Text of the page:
Thursday, 2 January 2014

Magic Falls Part 32

I am sat in the plainest room I have ever sat in. There is only a table and some chairs. They are heavy plastic. I do not have any control over whether or not I can leave. There are guards outside the door.

There is a man opposite me. He’s in his early forties. He’s slim and bearded and professional. He has not told me his name. He has been asking me the same questions over and over, trying to find different ways into what he’s trying to find out.

“How did you know about the sword?” he asks. I’ve lost track how many times he’s asked me variations of this question.

“It’s on Google Earth.”

“Very funny.”

“It’s all over the internet. There are pictures everywhere. Why is it unusual that I might know about it?”

“Because you know more.”

“I don’t know any more about why this has happened than you do.”

He looks to his left to the large mirror on the wall and then presses his finger to his ear before nodding.

“Why not just bring them in?” I ask.

“What?” He says.

“You’re blatantly talking to someone behind that mirror. This is not difficult for me to work out. You’re not even being subtle about it. If they want to talk to me, just bring them in. Let them ask directly.”

“I’ll ask the questions,” he says, before bringing his hand back to his ear. He looks to the left again and nods. 

“They’re joining us?”

“Yes,” he says. He doesn’t look overwhelmingly happy, but then he doesn’t look particularly angry either.

I’m exhausted. This has been going on for days, and I’ve been confined to a cell the rest of the time. I’ve not been hurt and I’ve been treated pretty well, all things considered, but there’s absolutely no doubt about the fact that I’m their prisoner.

I’ve asked to see a lawyer, but been told that because this is a matter of security, this isn’t a typical kind of arrest. I’m pretty sure that they are making up some of the rules as they go along, but they’re not being particularly forthcoming.

Still, I have no idea why Jack betrayed me the way he did. Where I came from… when I came from… Jack was my closest ally. We had created a group together that went on to change the world. The Knights. But somehow… things had turned out differently. He had become far more influential this time around – it had happened more quickly, possibly because of the situation with his daughter (or, although I didn’t want to admit it because of ego, because this time around, he’d done it by himself, and without me holding him back).

But still, all that influence. All those people ready to believe. We’d been able to do a lot with hundreds. He had thousands just in that audience, let alone in the rest of the country. Or the world.

All that belief. All that power.

And he believed me. I know he did. He knows how important this is, and yet, somehow and for some reason, he made me go public and then he gave me up. And I didn’t know why.

The head of the department walks in. He had been introduced briefly the day beforehand, but he’d been very quiet. He’s with another man, and I still can’t work out where I know him from. I’ve been trying to work it out since I saw him in the theatre.

“Darren,” The head says, “We’re not on different sides here. You’ve got to understand that. We’re all looking for the same thing.”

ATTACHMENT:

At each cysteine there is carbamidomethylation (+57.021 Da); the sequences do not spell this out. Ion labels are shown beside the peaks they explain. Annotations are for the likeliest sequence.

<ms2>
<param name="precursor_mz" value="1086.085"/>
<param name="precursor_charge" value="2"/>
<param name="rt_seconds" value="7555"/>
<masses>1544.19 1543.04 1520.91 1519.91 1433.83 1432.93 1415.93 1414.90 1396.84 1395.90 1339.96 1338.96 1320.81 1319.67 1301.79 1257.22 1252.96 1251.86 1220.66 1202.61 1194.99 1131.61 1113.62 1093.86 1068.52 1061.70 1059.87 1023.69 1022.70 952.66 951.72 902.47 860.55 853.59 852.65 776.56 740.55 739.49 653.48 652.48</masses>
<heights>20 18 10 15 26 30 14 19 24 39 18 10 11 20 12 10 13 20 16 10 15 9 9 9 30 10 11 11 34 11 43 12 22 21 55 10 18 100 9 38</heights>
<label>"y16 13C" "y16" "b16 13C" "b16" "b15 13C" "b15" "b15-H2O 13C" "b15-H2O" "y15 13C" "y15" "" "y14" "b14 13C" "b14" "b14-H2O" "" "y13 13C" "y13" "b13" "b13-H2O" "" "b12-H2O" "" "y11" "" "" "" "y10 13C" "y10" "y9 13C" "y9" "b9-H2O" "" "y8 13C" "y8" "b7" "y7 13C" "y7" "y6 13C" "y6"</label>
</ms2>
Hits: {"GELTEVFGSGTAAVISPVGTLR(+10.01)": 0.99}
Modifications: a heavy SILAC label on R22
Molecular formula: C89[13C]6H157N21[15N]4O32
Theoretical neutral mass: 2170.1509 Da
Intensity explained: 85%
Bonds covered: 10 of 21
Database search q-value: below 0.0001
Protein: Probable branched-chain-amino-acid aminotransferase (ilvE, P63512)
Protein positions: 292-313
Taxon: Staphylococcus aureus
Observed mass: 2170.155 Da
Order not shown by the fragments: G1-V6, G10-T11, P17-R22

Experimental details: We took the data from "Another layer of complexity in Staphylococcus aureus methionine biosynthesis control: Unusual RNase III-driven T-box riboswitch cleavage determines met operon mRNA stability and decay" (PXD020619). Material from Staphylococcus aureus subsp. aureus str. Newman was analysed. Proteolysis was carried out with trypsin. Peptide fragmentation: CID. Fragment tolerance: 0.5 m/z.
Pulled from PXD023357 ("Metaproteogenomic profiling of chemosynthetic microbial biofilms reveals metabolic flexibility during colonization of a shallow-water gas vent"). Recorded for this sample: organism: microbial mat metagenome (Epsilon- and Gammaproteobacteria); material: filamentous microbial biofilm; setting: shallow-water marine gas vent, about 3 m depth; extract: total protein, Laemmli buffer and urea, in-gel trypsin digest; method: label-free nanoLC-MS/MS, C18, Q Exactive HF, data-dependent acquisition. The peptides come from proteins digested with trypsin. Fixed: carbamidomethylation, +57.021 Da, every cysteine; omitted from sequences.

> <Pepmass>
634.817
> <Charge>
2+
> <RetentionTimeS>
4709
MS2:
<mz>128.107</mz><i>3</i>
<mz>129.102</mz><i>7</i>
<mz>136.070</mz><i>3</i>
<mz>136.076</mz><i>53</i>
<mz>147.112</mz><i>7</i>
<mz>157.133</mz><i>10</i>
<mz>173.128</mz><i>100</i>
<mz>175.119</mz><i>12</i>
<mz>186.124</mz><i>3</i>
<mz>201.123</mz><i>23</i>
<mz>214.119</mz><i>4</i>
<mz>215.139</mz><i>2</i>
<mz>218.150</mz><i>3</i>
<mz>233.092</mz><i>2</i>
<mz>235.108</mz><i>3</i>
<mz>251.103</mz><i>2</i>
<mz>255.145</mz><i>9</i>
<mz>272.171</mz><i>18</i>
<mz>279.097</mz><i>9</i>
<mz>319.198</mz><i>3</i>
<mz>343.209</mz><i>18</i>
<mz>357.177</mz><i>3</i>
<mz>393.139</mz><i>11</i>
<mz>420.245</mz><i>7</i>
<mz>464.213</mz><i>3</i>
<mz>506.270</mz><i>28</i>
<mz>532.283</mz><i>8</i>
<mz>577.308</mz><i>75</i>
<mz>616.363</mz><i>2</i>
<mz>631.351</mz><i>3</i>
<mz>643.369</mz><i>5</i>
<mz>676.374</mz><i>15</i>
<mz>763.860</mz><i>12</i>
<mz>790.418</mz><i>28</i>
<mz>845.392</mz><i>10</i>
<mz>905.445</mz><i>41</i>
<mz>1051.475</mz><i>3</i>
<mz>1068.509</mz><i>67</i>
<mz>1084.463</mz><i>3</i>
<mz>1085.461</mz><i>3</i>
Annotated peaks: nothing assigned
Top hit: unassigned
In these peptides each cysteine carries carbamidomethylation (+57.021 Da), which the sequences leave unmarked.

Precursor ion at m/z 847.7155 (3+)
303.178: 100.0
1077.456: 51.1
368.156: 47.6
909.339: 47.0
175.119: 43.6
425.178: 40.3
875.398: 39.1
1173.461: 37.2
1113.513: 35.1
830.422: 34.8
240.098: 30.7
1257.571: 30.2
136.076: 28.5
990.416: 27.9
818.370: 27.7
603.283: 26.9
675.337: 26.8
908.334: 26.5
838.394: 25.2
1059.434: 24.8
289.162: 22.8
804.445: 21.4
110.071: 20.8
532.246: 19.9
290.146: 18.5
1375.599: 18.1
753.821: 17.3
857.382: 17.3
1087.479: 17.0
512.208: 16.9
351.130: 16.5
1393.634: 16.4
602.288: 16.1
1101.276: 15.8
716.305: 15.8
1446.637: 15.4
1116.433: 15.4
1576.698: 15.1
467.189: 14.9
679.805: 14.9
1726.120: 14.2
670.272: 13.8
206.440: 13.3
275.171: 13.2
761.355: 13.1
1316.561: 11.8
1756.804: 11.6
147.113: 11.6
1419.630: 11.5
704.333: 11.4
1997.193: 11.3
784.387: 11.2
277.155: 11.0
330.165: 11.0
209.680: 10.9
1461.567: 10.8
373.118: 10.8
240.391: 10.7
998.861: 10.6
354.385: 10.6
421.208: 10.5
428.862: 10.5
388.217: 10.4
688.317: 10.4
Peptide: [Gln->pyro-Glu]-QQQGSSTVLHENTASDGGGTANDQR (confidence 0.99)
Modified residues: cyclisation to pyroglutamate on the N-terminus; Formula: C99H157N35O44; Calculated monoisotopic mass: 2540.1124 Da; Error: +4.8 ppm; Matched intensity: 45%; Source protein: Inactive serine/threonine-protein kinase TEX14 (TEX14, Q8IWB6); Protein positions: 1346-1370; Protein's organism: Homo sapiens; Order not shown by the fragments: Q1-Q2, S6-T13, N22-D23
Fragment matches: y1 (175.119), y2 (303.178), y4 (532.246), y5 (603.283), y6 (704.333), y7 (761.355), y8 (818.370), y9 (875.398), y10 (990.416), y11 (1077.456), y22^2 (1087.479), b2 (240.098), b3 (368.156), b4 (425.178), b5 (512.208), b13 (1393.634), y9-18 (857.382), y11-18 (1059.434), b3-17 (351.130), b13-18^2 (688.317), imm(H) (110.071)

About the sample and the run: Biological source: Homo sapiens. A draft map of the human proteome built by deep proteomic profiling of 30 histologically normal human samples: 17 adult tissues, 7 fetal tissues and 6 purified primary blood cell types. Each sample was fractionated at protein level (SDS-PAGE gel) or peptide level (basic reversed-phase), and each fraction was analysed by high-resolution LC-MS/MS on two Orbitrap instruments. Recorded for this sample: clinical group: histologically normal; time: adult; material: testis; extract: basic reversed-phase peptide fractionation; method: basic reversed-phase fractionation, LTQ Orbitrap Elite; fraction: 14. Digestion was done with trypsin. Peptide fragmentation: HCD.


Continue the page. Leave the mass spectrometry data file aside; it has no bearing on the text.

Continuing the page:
“What’s that?” I ask.

“We’re looking to keep everyone safe. The rules have changed. We know that and we are accepting it, but we can’t just declare anarchy in one fell swoop.” He says, calmly. “All we know about you is what we’ve been told. You’re here purely as a precaution. And so we can find out more about what’s going on.”

“I don’t know what’s going on,” I say to him.

“Is he telling the truth?” he asks the other man, the familiar-looking one.

“I don’t know,” he says, frowning at me with confusion.

The head turns to him. “What do you mean ‘you don’t know’?”

“I mean I don’t know,” he says. “I can’t read him.”

“You could earlier.”

“I know I could earlier. I can’t now. I don’t know why.”

I looked at him more, and then it clicked. “You’re Shane Smith,” I said. “I’ve seen you on television.”

He looks at the head and then back at me, a ghost of a smile flickering across his face. “Yes, I am.”

“Why are you – you’re a stage magician. Why are you here?”

“Why do you think he’s here?” the head asks me.

I look at the two of them for a moment before realising. “Because magic is becoming real… so if people believe in your magic…”

Shane Smith nods. “Basically. Frightened the hell out of me at first, I can tell you that. I’m a mind reader. Used to be, I only did it for the stage. Now, it’s all the time.”

“All the time?” I ask.

He looks at the head, who nods. “Yes,” Smith says. “it’s not something I can switch off.”

“So…” I ask, “What does that mean with regards to what I’m saying?”

“All I’m getting is that you’re looking for your wife. Other than that… I can’t read a thing.”

“How are you blocking him?” the head asks me, looking more concerned now.

“I’m not doing a thing,” I say. “I really don’t know anything about this.”

“But you know about the sword.”

“I’ve only seen it on – “

“We have it on good authority,” the head tells me, cutting me off. “You know a lot more about this than you’re letting on.”

“You just don’t trust us,” Shane says. “You don’t need to be a mind-reader for that.”

I look at the two of them for long moments. “Then let me go. Let me go back to what I was doing.”

“How about,” the head asks, “if we were to offer a deal?”

“What kind of deal?” I ask.

“What if, in return for you helping us with the sword in Trafalgar Square,” he asks calmly and evenly, “we tell you where your wife is?” 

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